Studies designed to reduce excess body weight have used a variety of energy-restricted eating patterns with various macronutrient intakes and occasionally included a physical activity component and ongoing follow-up support. Studies achieving the greatest weight losses, 6.2 kg and 8.4 kg, respectively, included the Mediterranean-style eating patternand a study testing a comprehensive weight loss program that involved diet (including meal replacements) and physical activity
Optimal Mix of Macronutrients:

Evidence suggests that there is not an ideal percentage of calories from carbohydrate, protein, and fat for all people with diabetes; therefore, macronutrient distribution should be based on individualized assessment of current eating patterns, preferences, and metabolic goals.
Although numerous studies have attempted to identify the optimal mix of macronutrients for the meal plans of people with diabetes, a systematic reviewfound that there is no ideal mix that applies broadly and that macronutrient proportions should be individualized. On average, it has been observed that people with diabetes eat about 45% of their calories from carbohydrate, ∼36–40% of calories from fat, and the remainder (∼16–18%) from protein.
Regardless of the macronutrient mix, total energy intake should be appropriate to weight management goals. Further, individualization of the macronutrient composition will depend on the metabolic status of the individual (e.g., lipid profile, renal function) and/or food preferences. A variety of eating patterns have been shown modestly effective in managing diabetes including Mediterranean-style, Dietary Approaches to Stop Hypertension (DASH) style, plant-based (vegan or vegetarian), lower-fat, and lower-carbohydrate patterns
Dietary Fiber and Whole Grains:

People with diabetes should consume at least the amount of fiber and whole grains recommended for the general public.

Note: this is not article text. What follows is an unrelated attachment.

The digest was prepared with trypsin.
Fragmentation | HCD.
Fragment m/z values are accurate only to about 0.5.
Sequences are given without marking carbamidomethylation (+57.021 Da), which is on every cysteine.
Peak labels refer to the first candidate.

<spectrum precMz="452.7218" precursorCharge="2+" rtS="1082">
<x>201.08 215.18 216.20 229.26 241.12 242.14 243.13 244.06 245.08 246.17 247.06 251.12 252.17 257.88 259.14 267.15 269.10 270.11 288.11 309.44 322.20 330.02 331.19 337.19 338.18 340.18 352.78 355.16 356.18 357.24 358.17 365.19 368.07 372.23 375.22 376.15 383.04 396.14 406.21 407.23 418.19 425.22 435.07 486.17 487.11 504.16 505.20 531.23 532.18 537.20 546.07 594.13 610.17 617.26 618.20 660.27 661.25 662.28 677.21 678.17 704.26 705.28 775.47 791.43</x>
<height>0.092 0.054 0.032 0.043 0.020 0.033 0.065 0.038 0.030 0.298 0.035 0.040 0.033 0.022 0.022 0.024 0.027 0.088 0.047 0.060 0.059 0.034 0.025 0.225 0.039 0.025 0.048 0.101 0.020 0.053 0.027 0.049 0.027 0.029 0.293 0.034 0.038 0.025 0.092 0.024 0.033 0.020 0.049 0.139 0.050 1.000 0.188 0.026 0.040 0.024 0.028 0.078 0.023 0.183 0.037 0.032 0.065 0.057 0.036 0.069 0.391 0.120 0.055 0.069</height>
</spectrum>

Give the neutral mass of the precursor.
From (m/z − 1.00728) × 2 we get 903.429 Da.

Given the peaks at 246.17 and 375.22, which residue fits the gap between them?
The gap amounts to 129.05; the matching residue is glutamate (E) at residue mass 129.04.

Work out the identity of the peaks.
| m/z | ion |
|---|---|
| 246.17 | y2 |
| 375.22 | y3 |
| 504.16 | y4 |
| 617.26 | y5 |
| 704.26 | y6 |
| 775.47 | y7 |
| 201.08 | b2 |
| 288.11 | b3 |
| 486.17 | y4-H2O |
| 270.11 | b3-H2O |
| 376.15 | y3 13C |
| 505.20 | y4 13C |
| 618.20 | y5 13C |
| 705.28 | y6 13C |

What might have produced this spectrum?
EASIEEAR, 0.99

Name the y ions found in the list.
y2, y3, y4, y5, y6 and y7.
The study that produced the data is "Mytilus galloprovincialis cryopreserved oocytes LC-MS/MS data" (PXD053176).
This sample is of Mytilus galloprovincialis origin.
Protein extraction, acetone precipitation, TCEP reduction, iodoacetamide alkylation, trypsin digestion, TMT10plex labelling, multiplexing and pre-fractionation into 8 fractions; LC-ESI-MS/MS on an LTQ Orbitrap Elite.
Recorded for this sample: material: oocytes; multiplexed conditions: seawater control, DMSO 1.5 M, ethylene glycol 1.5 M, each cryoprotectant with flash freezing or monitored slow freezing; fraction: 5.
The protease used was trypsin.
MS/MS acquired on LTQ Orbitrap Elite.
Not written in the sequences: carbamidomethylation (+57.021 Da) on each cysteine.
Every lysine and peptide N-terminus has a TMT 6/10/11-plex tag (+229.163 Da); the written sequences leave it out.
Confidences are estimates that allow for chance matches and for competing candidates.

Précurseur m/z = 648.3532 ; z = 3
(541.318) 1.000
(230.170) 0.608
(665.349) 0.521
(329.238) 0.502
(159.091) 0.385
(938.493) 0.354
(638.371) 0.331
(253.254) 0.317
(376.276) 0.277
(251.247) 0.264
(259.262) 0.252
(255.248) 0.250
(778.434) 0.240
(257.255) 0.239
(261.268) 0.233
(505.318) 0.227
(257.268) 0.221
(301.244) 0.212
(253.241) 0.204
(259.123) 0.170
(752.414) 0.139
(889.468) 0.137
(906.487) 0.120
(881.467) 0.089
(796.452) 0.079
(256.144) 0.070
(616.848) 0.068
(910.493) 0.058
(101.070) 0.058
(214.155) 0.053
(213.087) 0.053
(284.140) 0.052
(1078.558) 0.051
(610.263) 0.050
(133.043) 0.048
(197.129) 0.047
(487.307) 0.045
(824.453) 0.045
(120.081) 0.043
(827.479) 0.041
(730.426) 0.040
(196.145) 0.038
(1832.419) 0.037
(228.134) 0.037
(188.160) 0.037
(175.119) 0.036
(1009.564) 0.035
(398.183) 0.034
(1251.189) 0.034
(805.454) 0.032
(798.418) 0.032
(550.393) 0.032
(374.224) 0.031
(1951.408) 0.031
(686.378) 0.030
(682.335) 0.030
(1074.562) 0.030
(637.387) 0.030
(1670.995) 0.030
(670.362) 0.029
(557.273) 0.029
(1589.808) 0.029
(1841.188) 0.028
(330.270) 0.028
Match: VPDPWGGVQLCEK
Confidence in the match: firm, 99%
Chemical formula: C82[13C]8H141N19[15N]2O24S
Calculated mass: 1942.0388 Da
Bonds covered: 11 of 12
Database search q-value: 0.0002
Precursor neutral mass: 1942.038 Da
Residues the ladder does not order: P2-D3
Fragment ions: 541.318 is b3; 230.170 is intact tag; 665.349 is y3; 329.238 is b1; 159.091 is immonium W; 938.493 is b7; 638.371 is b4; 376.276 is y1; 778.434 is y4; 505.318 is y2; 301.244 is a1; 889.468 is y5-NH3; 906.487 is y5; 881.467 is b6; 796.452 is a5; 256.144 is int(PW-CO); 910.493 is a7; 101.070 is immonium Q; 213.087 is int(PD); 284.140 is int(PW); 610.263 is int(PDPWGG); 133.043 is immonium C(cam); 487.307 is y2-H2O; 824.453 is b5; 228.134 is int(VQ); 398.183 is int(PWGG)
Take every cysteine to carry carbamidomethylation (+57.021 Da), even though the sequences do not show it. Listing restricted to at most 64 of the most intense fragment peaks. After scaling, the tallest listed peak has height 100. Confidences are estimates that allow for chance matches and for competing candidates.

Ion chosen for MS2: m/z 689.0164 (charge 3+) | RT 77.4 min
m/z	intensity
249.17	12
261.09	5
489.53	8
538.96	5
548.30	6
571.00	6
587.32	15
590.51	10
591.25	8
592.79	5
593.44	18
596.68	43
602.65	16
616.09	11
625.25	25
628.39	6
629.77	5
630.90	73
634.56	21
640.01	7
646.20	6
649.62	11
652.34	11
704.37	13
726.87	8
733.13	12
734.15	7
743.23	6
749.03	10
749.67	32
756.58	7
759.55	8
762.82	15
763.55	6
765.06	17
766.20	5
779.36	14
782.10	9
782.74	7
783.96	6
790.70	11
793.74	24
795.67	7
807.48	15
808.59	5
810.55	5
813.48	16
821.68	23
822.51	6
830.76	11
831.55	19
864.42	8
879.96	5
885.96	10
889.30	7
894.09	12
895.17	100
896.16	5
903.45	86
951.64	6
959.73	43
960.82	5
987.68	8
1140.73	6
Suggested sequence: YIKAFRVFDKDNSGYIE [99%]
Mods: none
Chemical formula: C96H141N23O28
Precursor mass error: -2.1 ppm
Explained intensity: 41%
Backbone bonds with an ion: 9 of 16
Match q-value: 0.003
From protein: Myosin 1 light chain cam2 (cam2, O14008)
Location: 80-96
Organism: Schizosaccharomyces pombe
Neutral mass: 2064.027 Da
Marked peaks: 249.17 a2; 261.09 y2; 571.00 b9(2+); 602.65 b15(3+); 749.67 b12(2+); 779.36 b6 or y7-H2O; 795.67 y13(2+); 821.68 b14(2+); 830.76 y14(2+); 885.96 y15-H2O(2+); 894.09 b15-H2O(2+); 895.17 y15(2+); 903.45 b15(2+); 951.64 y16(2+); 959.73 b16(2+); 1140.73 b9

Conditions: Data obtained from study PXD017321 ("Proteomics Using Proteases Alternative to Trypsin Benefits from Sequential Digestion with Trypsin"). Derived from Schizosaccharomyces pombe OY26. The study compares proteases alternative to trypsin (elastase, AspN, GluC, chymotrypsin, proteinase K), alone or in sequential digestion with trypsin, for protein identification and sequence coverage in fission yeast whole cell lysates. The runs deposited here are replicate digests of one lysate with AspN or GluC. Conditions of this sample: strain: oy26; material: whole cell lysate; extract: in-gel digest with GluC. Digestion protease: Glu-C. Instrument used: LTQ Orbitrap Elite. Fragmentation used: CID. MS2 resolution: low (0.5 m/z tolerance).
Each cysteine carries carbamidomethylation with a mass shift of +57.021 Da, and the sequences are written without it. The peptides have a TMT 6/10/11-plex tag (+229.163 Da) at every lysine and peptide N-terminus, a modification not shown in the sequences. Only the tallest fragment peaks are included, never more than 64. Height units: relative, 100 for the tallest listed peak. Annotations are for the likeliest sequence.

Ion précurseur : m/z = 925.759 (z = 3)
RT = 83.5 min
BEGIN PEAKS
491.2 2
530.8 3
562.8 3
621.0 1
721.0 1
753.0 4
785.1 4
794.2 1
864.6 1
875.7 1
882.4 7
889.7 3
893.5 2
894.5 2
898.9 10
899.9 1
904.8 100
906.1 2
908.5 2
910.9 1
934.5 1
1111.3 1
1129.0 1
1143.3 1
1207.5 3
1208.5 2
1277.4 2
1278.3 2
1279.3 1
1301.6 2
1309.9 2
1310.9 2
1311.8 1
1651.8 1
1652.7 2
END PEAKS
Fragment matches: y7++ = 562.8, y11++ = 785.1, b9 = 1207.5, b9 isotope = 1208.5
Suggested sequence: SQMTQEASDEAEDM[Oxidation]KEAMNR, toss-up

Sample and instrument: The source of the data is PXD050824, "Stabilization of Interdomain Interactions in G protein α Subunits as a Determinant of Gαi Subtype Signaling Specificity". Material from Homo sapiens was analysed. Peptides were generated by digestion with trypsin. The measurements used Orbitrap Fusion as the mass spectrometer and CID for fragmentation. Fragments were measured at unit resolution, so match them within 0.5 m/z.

Intake of dietary fiber is associated with lower all-cause mortality in people with diabetes. Two systematic reviews found little evidence that fiber significantly improves glycemic control. Studies published since these reviews have shown modest lowering of preprandial glucose and A1C (−0.2 to −0.3%) with intakes of >50 g of fiber/day. Most studies on fiber in people with diabetes are of short duration, have a small sample size, and evaluate the combination of high-fiber and low-glycemic index foods, and in some cases weight loss, making it difficult to isolate fiber as the sole determinant of glycemic improvement. Fiber intakes to improve glycemic control, based on existing research, are also unrealistic, requiring fiber intakes of >50 g/day.
Studies examining fiber’s effect on CVD risk factors are mixed; however, total fiber intake, especially from natural food sources (vs. supplements), seems to have a beneficial effect on serum cholesterol levels and other CVD risk factors such as blood pressure. Because of the general health benefits of fiber, recommendations for the general public to increase intake to 14 g fiber/1,000 kcals daily or about 25 g/day for adult women and 38 g/day for adult men are encouraged for individuals with diabetes.